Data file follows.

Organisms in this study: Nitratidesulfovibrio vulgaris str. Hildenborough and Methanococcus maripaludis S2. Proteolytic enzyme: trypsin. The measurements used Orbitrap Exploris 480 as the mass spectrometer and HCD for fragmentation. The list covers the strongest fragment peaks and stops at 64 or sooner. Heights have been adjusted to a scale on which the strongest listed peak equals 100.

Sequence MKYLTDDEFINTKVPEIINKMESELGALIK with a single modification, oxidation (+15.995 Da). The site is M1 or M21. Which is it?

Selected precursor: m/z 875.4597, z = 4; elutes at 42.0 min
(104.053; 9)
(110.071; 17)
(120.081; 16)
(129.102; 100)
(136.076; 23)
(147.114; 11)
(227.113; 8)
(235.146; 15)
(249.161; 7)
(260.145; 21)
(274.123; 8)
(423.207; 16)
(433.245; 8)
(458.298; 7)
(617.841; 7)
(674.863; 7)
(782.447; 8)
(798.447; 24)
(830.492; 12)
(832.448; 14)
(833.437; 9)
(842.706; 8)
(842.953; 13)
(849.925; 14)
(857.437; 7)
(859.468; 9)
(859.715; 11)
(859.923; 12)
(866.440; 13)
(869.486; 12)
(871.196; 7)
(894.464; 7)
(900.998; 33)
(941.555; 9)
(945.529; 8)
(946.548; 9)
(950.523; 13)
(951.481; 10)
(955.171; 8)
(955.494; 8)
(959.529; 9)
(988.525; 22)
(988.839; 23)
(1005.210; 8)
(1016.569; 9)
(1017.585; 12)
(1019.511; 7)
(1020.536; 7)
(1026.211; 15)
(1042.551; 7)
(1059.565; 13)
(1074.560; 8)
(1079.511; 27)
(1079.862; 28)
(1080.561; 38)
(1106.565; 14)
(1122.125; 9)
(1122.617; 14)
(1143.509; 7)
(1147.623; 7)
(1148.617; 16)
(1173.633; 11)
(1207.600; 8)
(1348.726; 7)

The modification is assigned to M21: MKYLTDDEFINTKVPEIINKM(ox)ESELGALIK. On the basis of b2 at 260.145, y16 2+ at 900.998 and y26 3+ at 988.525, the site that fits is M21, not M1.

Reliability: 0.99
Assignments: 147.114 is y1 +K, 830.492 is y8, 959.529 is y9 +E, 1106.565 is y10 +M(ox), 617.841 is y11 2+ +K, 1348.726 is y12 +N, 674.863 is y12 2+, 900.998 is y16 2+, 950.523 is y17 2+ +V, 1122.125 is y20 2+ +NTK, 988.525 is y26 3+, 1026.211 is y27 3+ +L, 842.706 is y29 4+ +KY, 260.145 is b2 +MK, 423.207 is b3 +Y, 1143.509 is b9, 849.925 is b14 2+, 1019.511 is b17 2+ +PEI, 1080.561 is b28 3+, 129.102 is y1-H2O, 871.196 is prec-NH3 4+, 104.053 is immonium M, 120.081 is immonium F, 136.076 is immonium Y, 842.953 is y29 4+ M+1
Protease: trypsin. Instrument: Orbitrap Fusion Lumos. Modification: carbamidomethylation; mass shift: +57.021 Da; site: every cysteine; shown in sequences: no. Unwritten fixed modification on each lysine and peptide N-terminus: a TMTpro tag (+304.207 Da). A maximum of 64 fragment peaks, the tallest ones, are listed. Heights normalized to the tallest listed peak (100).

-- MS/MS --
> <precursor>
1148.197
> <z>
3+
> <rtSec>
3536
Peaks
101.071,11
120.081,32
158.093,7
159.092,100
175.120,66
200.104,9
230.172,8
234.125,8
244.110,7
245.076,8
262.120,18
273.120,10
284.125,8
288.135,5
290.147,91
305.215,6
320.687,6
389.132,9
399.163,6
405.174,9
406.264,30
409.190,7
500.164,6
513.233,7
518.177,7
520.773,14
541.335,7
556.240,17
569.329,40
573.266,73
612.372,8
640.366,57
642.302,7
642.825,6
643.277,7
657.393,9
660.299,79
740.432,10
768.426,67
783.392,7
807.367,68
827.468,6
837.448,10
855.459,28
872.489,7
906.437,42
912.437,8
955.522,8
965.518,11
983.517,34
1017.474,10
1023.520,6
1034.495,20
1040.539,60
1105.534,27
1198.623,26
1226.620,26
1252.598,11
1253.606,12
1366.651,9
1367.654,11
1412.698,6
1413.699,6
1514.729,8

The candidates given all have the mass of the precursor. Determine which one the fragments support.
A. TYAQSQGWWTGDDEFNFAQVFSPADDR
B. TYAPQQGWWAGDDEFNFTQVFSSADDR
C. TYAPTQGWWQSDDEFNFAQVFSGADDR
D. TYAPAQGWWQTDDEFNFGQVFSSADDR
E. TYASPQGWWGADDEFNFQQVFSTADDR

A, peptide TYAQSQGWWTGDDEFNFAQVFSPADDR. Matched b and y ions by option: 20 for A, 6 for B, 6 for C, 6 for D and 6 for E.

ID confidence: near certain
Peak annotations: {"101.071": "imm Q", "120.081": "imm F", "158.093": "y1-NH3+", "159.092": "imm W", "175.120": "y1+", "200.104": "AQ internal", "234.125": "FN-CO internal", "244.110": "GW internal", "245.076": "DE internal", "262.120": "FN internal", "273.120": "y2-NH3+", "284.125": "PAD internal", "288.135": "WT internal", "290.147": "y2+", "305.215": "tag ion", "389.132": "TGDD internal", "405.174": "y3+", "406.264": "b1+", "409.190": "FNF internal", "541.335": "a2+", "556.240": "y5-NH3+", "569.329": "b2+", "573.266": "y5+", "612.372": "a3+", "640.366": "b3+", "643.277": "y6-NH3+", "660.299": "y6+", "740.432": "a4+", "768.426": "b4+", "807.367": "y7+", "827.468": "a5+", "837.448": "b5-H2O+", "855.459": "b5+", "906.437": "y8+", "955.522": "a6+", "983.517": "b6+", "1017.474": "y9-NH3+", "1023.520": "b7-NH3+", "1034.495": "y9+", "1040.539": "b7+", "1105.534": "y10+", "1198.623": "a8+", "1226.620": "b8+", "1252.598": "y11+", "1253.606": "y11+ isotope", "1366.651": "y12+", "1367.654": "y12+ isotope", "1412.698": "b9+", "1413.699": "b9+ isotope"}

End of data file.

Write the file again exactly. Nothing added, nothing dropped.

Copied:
Organisms in this study: Nitratidesulfovibrio vulgaris str. Hildenborough and Methanococcus maripaludis S2. Proteolytic enzyme: trypsin. The measurements used Orbitrap Exploris 480 as the mass spectrometer and HCD for fragmentation. The list covers the strongest fragment peaks and stops at 64 or sooner. Heights have been adjusted to a scale on which the strongest listed peak equals 100.

Sequence MKYLTDDEFINTKVPEIINKMESELGALIK with a single modification, oxidation (+15.995 Da). The site is M1 or M21. Which is it?

Selected precursor: m/z 875.4597, z = 4; elutes at 42.0 min
(104.053; 9)
(110.071; 17)
(120.081; 16)
(129.102; 100)
(136.076; 23)
(147.114; 11)
(227.113; 8)
(235.146; 15)
(249.161; 7)
(260.145; 21)
(274.123; 8)
(423.207; 16)
(433.245; 8)
(458.298; 7)
(617.841; 7)
(674.863; 7)
(782.447; 8)
(798.447; 24)
(830.492; 12)
(832.448; 14)
(833.437; 9)
(842.706; 8)
(842.953; 13)
(849.925; 14)
(857.437; 7)
(859.468; 9)
(859.715; 11)
(859.923; 12)
(866.440; 13)
(869.486; 12)
(871.196; 7)
(894.464; 7)
(900.998; 33)
(941.555; 9)
(945.529; 8)
(946.548; 9)
(950.523; 13)
(951.481; 10)
(955.171; 8)
(955.494; 8)
(959.529; 9)
(988.525; 22)
(988.839; 23)
(1005.210; 8)
(1016.569; 9)
(1017.585; 12)
(1019.511; 7)
(1020.536; 7)
(1026.211; 15)
(1042.551; 7)
(1059.565; 13)
(1074.560; 8)
(1079.511; 27)
(1079.862; 28)
(1080.561; 38)
(1106.565; 14)
(1122.125; 9)
(1122.617; 14)
(1143.509; 7)
(1147.623; 7)
(1148.617; 16)
(1173.633; 11)
(1207.600; 8)
(1348.726; 7)

The modification is assigned to M21: MKYLTDDEFINTKVPEIINKM(ox)ESELGALIK. On the basis of b2 at 260.145, y16 2+ at 900.998 and y26 3+ at 988.525, the site that fits is M21, not M1.

Reliability: 0.99
Assignments: 147.114 is y1 +K, 830.492 is y8, 959.529 is y9 +E, 1106.565 is y10 +M(ox), 617.841 is y11 2+ +K, 1348.726 is y12 +N, 674.863 is y12 2+, 900.998 is y16 2+, 950.523 is y17 2+ +V, 1122.125 is y20 2+ +NTK, 988.525 is y26 3+, 1026.211 is y27 3+ +L, 842.706 is y29 4+ +KY, 260.145 is b2 +MK, 423.207 is b3 +Y, 1143.509 is b9, 849.925 is b14 2+, 1019.511 is b17 2+ +PEI, 1080.561 is b28 3+, 129.102 is y1-H2O, 871.196 is prec-NH3 4+, 104.053 is immonium M, 120.081 is immonium F, 136.076 is immonium Y, 842.953 is y29 4+ M+1
Protease: trypsin. Instrument: Orbitrap Fusion Lumos. Modification: carbamidomethylation; mass shift: +57.021 Da; site: every cysteine; shown in sequences: no. Unwritten fixed modification on each lysine and peptide N-terminus: a TMTpro tag (+304.207 Da). A maximum of 64 fragment peaks, the tallest ones, are listed. Heights normalized to the tallest listed peak (100).

-- MS/MS --
> <precursor>
1148.197
> <z>
3+
> <rtSec>
3536
Peaks
101.071,11
120.081,32
158.093,7
159.092,100
175.120,66
200.104,9
230.172,8
234.125,8
244.110,7
245.076,8
262.120,18
273.120,10
284.125,8
288.135,5
290.147,91
305.215,6
320.687,6
389.132,9
399.163,6
405.174,9
406.264,30
409.190,7
500.164,6
513.233,7
518.177,7
520.773,14
541.335,7
556.240,17
569.329,40
573.266,73
612.372,8
640.366,57
642.302,7
642.825,6
643.277,7
657.393,9
660.299,79
740.432,10
768.426,67
783.392,7
807.367,68
827.468,6
837.448,10
855.459,28
872.489,7
906.437,42
912.437,8
955.522,8
965.518,11
983.517,34
1017.474,10
1023.520,6
1034.495,20
1040.539,60
1105.534,27
1198.623,26
1226.620,26
1252.598,11
1253.606,12
1366.651,9
1367.654,11
1412.698,6
1413.699,6
1514.729,8

The candidates given all have the mass of the precursor. Determine which one the fragments support.
A. TYAQSQGWWTGDDEFNFAQVFSPADDR
B. TYAPQQGWWAGDDEFNFTQVFSSADDR
C. TYAPTQGWWQSDDEFNFAQVFSGADDR
D. TYAPAQGWWQTDDEFNFGQVFSSADDR
E. TYASPQGWWGADDEFNFQQVFSTADDR

A, peptide TYAQSQGWWTGDDEFNFAQVFSPADDR. Matched b and y ions by option: 20 for A, 6 for B, 6 for C, 6 for D and 6 for E.

ID confidence: near certain
Peak annotations: {"101.071": "imm Q", "120.081": "imm F", "158.093": "y1-NH3+", "159.092": "imm W", "175.120": "y1+", "200.104": "AQ internal", "234.125": "FN-CO internal", "244.110": "GW internal", "245.076": "DE internal", "262.120": "FN internal", "273.120": "y2-NH3+", "284.125": "PAD internal", "288.135": "WT internal", "290.147": "y2+", "305.215": "tag ion", "389.132": "TGDD internal", "405.174": "y3+", "406.264": "b1+", "409.190": "FNF internal", "541.335": "a2+", "556.240": "y5-NH3+", "569.329": "b2+", "573.266": "y5+", "612.372": "a3+", "640.366": "b3+", "643.277": "y6-NH3+", "660.299": "y6+", "740.432": "a4+", "768.426": "b4+", "807.367": "y7+", "827.468": "a5+", "837.448": "b5-H2O+", "855.459": "b5+", "906.437": "y8+", "955.522": "a6+", "983.517": "b6+", "1017.474": "y9-NH3+", "1023.520": "b7-NH3+", "1034.495": "y9+", "1040.539": "b7+", "1105.534": "y10+", "1198.623": "a8+", "1226.620": "b8+", "1252.598": "y11+", "1253.606": "y11+ isotope", "1366.651": "y12+", "1367.654": "y12+ isotope", "1412.698": "b9+", "1413.699": "b9+ isotope"}